Great cerebral vein
Citation, DOI and article data
The great cerebral vein, also known as the vein of Galen or great vein of Galen, is a short valveless trunk
The great cerebral vein begins just below the pineal gland by the union of two pairs of veins; internal cerebral veins and basal veins of Rosenthal. The vein is short and valveless and curves backwards and upwards through the quadrigeminal cistern around the posterior border of the splenium of the corpus callosum to drain into the confluence of the inferior sagittal sinus and the straight sinus.
The drainage territory is highly variable although it usually directly drains the colliculi and receives numerous tributaries:
- callosal veins
- inferior cerebral veins (draining medial inferior temporal lobe)
- posterior fossa veins 4,5
The great cerebral vein arises as a normal structure in utero derived from the median prosencephalic vein of Markowski.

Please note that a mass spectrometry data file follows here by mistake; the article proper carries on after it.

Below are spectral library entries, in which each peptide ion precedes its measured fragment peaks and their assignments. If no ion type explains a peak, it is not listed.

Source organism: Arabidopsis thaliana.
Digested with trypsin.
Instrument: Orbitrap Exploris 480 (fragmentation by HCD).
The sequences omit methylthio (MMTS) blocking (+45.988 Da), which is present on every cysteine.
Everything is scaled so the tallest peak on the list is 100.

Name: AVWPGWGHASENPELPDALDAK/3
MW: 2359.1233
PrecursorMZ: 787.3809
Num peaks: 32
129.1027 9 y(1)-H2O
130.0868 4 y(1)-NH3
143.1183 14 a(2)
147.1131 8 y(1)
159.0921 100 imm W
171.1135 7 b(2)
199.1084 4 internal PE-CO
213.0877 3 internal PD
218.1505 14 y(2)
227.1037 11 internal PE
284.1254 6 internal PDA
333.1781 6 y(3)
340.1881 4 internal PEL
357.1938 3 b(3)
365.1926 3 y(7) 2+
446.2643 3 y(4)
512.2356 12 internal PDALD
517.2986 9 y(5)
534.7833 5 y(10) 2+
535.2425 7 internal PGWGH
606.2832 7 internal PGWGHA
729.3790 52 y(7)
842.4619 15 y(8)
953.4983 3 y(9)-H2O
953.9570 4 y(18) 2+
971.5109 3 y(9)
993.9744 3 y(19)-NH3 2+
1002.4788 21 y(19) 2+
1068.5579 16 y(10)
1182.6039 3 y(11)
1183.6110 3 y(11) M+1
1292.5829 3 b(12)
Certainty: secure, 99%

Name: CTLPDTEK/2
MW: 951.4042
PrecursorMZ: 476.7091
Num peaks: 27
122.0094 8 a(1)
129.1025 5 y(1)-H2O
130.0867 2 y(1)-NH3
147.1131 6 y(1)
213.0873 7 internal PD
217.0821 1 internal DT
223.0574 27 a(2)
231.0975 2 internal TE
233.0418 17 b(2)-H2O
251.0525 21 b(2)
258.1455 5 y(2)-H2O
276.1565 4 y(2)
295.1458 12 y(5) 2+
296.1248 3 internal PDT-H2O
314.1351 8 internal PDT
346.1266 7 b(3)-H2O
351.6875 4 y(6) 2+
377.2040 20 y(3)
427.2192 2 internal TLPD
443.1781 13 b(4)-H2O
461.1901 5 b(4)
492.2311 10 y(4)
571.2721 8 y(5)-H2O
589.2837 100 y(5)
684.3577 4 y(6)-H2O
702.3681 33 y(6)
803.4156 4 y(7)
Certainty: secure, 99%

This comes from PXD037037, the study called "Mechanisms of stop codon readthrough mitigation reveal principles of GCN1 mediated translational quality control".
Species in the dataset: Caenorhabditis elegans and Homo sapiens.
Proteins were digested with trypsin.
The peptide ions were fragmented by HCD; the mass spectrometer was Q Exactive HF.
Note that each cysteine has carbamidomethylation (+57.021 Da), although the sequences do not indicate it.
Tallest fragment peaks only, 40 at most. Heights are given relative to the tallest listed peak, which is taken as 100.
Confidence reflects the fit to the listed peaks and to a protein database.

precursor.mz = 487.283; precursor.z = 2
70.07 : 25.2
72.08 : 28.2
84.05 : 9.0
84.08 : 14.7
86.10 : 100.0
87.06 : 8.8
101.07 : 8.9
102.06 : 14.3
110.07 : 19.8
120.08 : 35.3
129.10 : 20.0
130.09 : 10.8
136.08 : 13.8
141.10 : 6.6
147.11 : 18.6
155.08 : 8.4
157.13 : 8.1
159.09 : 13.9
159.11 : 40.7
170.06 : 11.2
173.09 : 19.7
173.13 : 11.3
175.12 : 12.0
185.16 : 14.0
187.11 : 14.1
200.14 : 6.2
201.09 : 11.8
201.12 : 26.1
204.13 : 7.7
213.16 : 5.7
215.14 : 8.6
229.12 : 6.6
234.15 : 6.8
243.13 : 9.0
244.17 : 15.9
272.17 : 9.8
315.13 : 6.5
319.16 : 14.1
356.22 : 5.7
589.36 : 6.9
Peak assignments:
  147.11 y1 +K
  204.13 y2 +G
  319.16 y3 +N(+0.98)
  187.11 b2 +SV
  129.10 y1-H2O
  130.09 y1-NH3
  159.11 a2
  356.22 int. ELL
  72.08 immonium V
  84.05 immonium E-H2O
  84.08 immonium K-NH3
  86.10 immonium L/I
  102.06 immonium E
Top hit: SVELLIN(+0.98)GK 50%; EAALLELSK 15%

- 1. Grand W, Hopkins LN. Vasculature of the brain and cranial base, variations in clinical anatomy. George Thieme Verlag. (1999) ISBN:0865777845. Read it at Google Books - Find it at Amazon
- 2. Jinkins JR. Atlas of Neuroradiologic Embryology, Anatomy, and Variants. Lippincott Williams & Wilkins. (2000) ISBN:0781716527. Read it at Google Books - Find it at Amazon
- 3. Susan Standring. Gray's Anatomy. (2020) ISBN: 9780702077050
- 4. Microsurgical anatomy of the great cerebral vein of Galen and its tributaries. (2003) Journal of Neurosurgery. 99 (6): 1028. doi:10.3171/jns.2003.99.6.1028
- 5. Huang YP, Wolf BS. The veins of the posterior fossa--superior or galenic draining group. (1965) The American journal of roentgenology, radium therapy, and nuclear medicine. 95 (4): 808-21. doi:10.2214/ajr.95.4.808 - Pubmed